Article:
Nature and Happiness

| December 16, 2013 | 0 Comments


Max the Hermit.

Max the Hermit.

His name is Max. That’s it, just Max. He owns a shirt, a ripped pair of jeans, and two shoes with the soles worn down to his heels. He has a house, three houses to be exact. One in the mangrove swamp, one in the savannah, and another in the hardwood forest. He built them all from scratch – wood from the forests and beaches and any protective plastic or roofing material that he could find lying around on the road in town. All the food he needs he either finds in the forests or buys from the market when he makes enough money selling his driftwood carvings. He uses native species of plants for insect repellent when the bugs get bad, for cleaning solutions when he needs a wash, or whenever he feels ill. He spends his days carving kayaks out of trees and clearing nature paths throughout the island for visitors. He shows visitors around the island with his kayaks, taking people to places rarely seen by visitors. He would politely ask for a small donation of money, although not necessary, for being the guide through the area. But most importantly, he loves seeing the wild animals. He watches them with the genuine awe and wonderment associated with seeing something amazing for the very first time.

Max is a hermit and he only takes from the land what he needs to live comfortably. He has a certain respect for nature, he is a simple man, and he is happy.

Spending time with Max and talking to him about animals, plants, and the environment made me wonder if there was a correlation between nature and happiness. And I believe there is. Nature is relaxing, mind-opening, and simply amazing to watch. I couldn’t help but feel this way when I was sitting in a kayak with Max in the middle of a lake, watching eagles fly above and dive down into the water to catch fish. He and I didn’t talk or look at each other. We were totally captivated by the power and presence of such amazing creatures doing what they always do. We were pretty happy on that kayak in the middle of the lake.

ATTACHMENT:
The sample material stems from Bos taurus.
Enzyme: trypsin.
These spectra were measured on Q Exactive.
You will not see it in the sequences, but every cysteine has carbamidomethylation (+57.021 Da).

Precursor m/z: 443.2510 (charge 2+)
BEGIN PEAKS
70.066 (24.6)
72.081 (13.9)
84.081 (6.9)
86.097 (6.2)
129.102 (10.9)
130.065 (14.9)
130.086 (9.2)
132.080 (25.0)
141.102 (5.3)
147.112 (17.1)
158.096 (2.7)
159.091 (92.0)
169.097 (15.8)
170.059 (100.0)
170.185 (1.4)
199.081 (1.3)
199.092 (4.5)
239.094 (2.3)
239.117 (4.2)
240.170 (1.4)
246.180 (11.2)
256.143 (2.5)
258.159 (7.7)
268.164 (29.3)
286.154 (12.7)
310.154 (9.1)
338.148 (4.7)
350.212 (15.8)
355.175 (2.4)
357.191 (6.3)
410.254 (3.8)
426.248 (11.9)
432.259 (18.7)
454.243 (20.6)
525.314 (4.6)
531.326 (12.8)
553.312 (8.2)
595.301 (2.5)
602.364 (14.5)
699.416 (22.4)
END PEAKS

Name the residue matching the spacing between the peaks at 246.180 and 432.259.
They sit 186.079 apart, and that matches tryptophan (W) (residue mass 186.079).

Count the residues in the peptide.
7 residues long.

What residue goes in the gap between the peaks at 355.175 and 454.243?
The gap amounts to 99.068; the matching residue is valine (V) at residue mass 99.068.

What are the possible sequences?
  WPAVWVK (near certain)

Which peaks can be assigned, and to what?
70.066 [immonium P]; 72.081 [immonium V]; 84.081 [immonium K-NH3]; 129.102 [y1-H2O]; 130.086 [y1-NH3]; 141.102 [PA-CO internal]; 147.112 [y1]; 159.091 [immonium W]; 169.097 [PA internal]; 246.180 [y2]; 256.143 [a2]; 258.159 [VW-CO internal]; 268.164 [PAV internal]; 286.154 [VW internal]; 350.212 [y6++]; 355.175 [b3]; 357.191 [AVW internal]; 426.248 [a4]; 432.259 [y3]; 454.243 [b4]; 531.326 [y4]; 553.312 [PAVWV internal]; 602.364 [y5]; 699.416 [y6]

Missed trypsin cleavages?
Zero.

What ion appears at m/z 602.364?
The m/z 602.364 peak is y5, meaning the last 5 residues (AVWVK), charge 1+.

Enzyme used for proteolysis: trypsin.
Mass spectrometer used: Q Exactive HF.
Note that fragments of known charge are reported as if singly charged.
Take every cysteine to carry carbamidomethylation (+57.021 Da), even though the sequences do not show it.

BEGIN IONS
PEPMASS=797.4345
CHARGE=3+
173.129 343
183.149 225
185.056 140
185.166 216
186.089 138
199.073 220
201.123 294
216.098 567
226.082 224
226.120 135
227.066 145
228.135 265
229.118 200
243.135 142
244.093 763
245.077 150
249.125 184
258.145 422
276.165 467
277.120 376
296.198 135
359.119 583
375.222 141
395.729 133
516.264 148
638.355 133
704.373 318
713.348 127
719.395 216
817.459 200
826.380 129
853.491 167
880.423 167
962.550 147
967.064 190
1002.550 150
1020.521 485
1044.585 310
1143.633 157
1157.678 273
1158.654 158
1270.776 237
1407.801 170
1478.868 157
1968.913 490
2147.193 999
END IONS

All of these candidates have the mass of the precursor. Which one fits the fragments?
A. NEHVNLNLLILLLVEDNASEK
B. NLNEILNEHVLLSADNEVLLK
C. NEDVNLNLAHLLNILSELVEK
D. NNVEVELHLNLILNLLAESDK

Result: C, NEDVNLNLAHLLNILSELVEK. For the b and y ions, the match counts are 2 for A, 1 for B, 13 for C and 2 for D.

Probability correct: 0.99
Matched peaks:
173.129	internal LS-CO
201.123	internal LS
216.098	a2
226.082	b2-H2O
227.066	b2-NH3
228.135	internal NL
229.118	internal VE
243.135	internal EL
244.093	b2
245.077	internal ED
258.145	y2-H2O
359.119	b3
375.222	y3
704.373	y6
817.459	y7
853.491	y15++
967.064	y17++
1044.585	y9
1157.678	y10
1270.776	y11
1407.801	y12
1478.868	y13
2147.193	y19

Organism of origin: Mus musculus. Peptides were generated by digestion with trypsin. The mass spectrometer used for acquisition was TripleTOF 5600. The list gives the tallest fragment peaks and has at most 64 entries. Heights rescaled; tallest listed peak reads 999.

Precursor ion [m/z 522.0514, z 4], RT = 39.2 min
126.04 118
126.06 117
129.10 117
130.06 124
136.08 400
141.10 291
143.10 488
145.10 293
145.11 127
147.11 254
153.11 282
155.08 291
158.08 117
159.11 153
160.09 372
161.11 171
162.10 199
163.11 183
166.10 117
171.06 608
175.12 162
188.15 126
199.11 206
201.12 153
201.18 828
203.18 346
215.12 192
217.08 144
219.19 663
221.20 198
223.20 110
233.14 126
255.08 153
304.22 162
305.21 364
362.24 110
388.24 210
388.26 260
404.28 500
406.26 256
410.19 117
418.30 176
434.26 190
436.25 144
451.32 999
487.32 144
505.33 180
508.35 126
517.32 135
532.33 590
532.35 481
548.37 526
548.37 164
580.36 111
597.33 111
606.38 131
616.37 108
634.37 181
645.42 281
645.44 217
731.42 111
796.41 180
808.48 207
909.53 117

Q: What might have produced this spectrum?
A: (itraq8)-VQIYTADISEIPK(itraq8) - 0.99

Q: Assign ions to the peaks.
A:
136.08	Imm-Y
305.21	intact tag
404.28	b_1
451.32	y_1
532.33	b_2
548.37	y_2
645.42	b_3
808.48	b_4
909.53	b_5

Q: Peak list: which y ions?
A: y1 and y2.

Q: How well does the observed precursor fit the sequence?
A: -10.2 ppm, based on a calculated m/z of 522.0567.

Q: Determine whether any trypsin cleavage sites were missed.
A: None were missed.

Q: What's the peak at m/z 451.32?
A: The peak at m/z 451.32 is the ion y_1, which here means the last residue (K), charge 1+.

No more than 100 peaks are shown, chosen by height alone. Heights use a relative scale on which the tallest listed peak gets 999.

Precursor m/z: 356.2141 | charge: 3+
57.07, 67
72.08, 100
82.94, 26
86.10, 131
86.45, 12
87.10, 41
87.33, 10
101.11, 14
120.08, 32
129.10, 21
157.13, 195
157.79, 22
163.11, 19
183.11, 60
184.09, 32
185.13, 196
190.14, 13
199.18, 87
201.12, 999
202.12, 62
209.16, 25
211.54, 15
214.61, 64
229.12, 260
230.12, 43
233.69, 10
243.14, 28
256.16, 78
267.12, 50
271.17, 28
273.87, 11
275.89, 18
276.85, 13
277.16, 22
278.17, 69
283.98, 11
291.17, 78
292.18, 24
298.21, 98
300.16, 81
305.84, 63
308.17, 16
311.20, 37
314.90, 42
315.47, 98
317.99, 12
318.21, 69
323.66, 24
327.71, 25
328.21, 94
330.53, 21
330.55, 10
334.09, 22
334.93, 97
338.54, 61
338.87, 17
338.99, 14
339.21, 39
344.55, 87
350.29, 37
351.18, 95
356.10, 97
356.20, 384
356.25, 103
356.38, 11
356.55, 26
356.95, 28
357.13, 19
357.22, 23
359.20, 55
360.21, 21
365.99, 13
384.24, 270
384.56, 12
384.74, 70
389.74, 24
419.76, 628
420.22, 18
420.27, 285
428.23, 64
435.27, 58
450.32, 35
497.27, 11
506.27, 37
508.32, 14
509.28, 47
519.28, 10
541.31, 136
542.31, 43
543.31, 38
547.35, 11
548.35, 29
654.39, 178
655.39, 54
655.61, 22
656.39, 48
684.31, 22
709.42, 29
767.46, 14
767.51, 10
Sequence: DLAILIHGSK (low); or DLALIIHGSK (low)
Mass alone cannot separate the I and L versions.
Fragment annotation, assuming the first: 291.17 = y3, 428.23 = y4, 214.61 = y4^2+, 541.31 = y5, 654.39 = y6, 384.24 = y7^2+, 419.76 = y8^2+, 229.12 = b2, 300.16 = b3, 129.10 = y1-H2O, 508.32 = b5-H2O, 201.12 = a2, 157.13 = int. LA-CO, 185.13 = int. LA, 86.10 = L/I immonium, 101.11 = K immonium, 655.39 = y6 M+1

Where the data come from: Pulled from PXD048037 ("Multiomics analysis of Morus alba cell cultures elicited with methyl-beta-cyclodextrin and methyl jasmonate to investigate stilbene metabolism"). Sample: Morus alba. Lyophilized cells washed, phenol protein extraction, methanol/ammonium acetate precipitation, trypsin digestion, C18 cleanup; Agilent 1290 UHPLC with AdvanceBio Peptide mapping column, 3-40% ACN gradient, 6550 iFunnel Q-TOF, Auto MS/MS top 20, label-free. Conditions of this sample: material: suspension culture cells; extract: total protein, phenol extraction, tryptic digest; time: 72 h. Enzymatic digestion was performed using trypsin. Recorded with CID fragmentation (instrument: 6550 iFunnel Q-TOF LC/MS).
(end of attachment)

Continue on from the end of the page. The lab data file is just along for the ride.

Nature has two purposes. The animals, the plants, and water, the dirt, they all provide us with tangible resources. And in today’s world, many people only see nature in this way, as an infinite source of energy and material stuff. But few others, specifically Max, see nature in a different way. They see nature as something that they are a part of, something that is finite, something that provides happiness and inner peace. This second purpose of nature is much more valuable, more valuable then all the gold and diamonds that can be mined, then all of lumber that can be cut, and all of the animals that can be killed for food. All of this stuff is finite. It will be gone one day. And you can’t put a price on the happiness and excitement that nature provides. That’s why nature needs to be protected – so that it is happy, so that we are happy.

Feature photo credit: Tilley441 via photopin cc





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Category: featured, Nature, Philosophy and Religion

Andrew Lacqua

About the Author ()

One of four, Andrew likes to think that he's the coolest. After all, he's an avid long boarder and ukelele player, an ardent animal lover, and proud owner of a fish tank (he used to have five but then he had to go to college). When Andrew isn't busy watching Discovery Channel, flaunting his brightly colored beanies around campus, or pondering the mysteries of life, he's busy studying biology (his one true love). If this were a perfect world, Andrew would probably live in a hut in the rainforest with monkeys somewhere in Central America.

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